Matt Lycas is a fraternity brother and a past winner of the Michael J. Fox Pancakes for Parkinson’s pancake-eating contest. He might also one day find a way to cure addiction to cocaine.
A fourth-year neuroscience major at the University of Virginia, he is endeavoring to understand the neurological affect of addiction on the brain. His research was underwritten by a Harrison Undergraduate Research grant.
The Harrison Undergraduate Research Awards program funds undergraduate research projects for one year. Approximately 40 awards of up to $3,000 each are granted on a competitive basis to first-, second- and third-year undergraduate students. Students who receive the awards work closely with a faculty mentor on their research.
“There are very few pharmacological treatments for addiction, and the ones used can have variable efficacy,” said Lycas, 21, a Mount Jackson native. “This is due to an incomplete understanding of what has changed in the brain as a result of the addictive substance.
“This project’s goal is to learn more about the topic of addiction so that it will be possible to treat with greater success in the future.”
Lycas has worked in the lab of Wendy J. Lynch, associate professor of psychiatry and neurobehavioral sciences, who described Lycas as a model student and budding researcher.
“Matt has been working in my lab for three years and has proven to be a valuable asset to my research team,” Lynch said. “He started in the lab working on a project examining potential medications for treating alcohol dependence using rat models under the direction of Dr. Richard Morgan, a postdoctoral fellow in the lab. After Dr. Morgan left the lab two years ago Matt was instrumental in completing the project, particularly the microdialysis component. This component of the study was crucial to the overall project, and without Matt’s assistance, it would have been difficult to complete.”
Lynch said Lycas was experienced with all of the project’s required procedures, including high-performance liquid chromatography, which requires a high degree of training and skill.
“Matt successfully collected and analyzed all the data we needed to complete the project, and in doing so, earned a slot on the manuscript which we are currently submitting for publication,” she said. “I have given Matt a lot of responsibility as he has proven to be capable and reliable.”
Lycas’ work as an undergraduate researcher has earned him co-author credits on two other papers coming from Lynch’s lab.
“In addition to his Harrison project, he is also completing a Distinguished Majors project from his work on a project examining the neurobiological mechanisms underlying the development of an addicted phenotype following extended-access cocaine self-administration,” Lynch said.
Lycas hopes that developing a better model for addiction can lead researchers to develop better treatments to target the problem.
The idea behind Lycas’ research was logical: block certain receptors in various areas of the brains of cocaine-addicted rats, then measure the effects. “This was done to challenge the current understanding of addiction and to create a better understanding of the neural circuitry underlying addiction,” he said.
Lycas got into neuroscience because he took a class on it in high school and enjoyed the challenge.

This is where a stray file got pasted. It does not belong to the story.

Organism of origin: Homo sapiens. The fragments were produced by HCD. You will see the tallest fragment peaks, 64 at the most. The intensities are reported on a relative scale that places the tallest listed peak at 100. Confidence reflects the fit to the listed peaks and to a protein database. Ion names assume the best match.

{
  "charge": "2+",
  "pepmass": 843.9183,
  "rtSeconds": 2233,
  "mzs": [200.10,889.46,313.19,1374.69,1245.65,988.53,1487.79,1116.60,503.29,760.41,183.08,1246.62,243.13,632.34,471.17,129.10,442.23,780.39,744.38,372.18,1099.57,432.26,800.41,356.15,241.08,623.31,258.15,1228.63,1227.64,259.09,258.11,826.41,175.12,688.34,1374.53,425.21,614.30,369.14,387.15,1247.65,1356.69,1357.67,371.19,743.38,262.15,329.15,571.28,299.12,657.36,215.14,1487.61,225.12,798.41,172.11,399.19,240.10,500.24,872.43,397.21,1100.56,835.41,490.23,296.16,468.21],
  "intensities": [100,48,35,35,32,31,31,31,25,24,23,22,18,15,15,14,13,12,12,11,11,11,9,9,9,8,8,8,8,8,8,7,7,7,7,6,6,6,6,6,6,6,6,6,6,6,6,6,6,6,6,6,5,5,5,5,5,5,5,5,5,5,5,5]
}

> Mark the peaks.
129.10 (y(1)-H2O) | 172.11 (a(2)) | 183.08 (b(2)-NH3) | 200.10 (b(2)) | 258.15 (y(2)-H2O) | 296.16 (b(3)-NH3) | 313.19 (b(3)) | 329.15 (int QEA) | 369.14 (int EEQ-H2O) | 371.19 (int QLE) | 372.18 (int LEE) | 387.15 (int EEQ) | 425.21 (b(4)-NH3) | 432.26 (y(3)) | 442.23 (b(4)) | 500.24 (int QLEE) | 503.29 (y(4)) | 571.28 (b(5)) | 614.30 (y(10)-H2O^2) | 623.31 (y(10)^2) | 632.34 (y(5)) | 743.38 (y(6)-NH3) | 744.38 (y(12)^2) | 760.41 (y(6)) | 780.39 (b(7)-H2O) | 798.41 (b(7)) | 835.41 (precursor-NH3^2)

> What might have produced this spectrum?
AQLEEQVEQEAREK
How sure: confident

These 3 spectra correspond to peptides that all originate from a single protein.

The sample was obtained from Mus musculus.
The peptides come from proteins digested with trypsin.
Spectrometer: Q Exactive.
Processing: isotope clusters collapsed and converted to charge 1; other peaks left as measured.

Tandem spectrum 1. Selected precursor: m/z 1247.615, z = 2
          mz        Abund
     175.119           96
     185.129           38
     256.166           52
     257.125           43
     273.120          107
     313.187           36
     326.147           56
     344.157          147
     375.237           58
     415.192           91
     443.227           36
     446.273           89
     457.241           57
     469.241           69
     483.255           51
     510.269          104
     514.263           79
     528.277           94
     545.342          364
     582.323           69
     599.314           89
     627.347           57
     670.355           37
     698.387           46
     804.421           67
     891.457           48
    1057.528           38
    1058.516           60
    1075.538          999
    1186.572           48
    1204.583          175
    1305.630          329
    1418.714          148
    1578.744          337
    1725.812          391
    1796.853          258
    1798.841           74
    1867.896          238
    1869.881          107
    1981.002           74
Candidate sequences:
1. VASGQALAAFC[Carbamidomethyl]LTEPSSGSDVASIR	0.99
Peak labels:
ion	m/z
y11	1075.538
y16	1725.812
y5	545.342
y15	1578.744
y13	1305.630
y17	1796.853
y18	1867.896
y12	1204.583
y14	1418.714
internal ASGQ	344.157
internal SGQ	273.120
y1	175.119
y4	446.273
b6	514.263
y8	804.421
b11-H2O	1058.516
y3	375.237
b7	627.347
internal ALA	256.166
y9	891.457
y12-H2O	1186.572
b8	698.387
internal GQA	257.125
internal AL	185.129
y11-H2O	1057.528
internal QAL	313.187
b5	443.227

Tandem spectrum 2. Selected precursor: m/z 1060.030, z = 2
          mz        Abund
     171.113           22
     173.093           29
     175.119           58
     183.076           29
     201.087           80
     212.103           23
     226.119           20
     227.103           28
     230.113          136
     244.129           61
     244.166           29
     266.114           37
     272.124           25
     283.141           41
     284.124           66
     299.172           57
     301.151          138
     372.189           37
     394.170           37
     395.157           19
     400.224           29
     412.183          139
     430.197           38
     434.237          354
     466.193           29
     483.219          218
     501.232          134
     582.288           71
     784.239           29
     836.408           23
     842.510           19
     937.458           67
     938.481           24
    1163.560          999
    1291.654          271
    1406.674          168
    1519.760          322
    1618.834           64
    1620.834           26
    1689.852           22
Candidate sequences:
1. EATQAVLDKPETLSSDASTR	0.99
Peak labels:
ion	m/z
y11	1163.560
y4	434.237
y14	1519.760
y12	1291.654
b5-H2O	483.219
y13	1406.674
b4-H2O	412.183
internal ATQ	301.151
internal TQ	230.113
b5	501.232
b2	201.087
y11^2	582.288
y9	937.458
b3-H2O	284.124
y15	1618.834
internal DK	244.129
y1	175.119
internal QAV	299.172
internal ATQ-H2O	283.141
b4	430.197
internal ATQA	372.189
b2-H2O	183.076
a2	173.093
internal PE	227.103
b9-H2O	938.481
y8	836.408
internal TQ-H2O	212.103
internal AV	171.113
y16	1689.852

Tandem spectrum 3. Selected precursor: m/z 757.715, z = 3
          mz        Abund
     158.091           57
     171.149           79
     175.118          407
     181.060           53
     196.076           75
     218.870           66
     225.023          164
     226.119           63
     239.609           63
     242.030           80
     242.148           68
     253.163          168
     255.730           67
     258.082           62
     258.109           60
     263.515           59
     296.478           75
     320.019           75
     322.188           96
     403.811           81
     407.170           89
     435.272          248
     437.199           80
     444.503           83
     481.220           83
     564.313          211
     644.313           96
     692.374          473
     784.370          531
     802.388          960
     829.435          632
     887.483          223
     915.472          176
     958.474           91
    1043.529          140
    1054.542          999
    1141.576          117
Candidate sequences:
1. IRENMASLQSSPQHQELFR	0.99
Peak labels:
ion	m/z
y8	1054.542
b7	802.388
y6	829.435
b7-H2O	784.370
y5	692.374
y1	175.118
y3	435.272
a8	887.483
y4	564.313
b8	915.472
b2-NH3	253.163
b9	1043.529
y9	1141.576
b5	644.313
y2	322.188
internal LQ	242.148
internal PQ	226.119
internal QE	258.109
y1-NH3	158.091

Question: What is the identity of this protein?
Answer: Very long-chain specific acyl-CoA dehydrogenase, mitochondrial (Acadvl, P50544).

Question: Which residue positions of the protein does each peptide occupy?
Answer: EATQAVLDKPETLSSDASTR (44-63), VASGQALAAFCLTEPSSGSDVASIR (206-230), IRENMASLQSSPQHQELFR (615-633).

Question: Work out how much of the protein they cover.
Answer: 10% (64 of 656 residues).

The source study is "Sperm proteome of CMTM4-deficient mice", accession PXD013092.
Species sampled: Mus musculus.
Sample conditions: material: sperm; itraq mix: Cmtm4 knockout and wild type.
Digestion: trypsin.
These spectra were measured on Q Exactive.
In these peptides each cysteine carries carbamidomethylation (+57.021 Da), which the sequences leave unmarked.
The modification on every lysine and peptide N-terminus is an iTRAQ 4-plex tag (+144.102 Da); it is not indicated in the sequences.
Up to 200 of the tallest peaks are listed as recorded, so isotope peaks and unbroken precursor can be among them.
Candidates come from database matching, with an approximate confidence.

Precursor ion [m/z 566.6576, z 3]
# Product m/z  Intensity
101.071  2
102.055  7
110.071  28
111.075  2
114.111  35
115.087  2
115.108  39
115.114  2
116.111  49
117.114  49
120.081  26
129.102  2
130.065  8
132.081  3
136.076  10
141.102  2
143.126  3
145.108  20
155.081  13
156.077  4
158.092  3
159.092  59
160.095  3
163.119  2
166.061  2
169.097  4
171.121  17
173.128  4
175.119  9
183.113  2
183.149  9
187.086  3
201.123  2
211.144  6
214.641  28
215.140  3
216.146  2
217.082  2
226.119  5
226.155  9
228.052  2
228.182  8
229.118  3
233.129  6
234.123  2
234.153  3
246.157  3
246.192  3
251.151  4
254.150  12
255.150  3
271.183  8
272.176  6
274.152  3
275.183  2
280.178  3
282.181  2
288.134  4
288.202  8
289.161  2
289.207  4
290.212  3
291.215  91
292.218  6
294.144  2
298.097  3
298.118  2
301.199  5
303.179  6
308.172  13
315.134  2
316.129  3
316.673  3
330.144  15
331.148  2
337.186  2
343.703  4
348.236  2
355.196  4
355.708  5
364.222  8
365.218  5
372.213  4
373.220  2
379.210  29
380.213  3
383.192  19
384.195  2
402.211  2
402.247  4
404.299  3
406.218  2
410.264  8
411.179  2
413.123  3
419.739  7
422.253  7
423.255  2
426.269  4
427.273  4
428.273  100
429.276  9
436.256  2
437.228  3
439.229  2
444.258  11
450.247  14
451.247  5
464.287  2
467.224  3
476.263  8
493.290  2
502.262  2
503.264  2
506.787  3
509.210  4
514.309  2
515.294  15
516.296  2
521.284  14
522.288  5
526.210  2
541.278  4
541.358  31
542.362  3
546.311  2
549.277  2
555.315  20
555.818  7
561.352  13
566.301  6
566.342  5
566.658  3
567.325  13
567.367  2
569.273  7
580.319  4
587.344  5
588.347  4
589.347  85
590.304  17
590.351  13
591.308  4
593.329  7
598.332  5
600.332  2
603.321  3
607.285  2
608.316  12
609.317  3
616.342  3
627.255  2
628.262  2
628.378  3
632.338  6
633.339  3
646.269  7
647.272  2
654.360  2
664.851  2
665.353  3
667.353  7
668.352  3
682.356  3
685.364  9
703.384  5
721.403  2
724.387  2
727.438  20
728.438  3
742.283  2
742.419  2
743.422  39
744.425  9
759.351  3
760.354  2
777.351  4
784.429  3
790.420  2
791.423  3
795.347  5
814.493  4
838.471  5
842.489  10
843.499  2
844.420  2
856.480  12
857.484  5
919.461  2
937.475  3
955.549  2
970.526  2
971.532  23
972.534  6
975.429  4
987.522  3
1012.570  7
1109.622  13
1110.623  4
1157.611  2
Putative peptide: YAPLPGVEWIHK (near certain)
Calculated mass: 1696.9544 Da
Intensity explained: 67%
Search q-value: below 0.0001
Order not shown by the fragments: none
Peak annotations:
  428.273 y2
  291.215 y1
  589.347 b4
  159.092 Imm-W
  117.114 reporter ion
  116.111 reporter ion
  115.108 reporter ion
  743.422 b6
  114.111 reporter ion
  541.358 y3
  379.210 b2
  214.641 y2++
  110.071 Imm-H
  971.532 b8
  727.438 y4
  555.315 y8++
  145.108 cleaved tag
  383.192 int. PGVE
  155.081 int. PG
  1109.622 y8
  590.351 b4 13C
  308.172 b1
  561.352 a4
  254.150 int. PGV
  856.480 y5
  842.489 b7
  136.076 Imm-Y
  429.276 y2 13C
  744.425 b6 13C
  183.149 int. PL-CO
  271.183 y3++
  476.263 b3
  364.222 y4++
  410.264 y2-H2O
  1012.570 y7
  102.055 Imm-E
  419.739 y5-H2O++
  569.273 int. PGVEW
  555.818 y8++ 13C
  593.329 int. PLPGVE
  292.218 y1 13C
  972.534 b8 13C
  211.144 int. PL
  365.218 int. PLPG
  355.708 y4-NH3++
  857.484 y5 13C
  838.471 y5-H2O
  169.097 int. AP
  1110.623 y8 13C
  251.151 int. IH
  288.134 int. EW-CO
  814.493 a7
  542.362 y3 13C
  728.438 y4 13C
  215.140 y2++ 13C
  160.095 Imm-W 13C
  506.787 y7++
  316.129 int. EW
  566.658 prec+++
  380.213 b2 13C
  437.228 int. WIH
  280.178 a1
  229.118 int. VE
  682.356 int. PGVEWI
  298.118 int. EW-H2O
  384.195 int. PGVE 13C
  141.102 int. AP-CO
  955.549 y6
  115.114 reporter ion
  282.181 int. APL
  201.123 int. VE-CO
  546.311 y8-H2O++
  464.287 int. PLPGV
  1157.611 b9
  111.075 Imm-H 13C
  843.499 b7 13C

“I learned that hard work can lead to really cool explanations for everyday phenomena,” he said. “I was drawn to it because it the information was so new. Major discoveries were being made all the time. This is not only exciting but also highlights the importance of new research.”
In the beginning, he took a simpler view of neuroscience, which has been replaced with a richer appreciation of what is involved.
“At first I assumed that I would find a circuit or chemical reason for complex behavior, and be able to break everything down to calculated components,” he said. “Now it is becoming clear that the level of examination becomes more and more complex. Nothing is ever fully explained, it just requires questions from a new or different discipline.”
Working with rats can be challenging because they require constant maintenance, but he said the results found can be substantial.
“Important parallels can be drawn between the rodent and human brain, and it allows for more invasive investigations to be performed,” he said. “We were looking at a specific aspect of addiction that would be impossible to isolate in a human study.”
Lycas is also busy outside the lab. He is a counselor for the Inter-Fraternity Council Judiciary Committee, a brother and risk manager of the Alpha Chapter of Chi Phi and a speaker at the Atlantic Coast Conference Research Symposium. He plans to pursue a Ph.D. and further his research career to continue investigating neuropharmacology and addiction studies.
“It was a good learning experience, and helped me realize that I want to make work like this my career,” Lycas said. “There’s a lot one can gain from these animal studies. It’s made me realize that there is still much more to learn about neural circuitry that has, until now, seemed solidly outlined in textbooks. There will be plenty more work in uncovering just how common behaviors translate to real changes in the brain.”
Lynch said Lycas is an excellent student has a bright future.
“I am truly impressed with Matt’s level of skill and his reliability,” she said. “He also has an incredible work ethic: always arrives on time for his scheduled hours, completes all assigned duties and he frequently stays much longer than scheduled to help with various experiments and gain additional training.”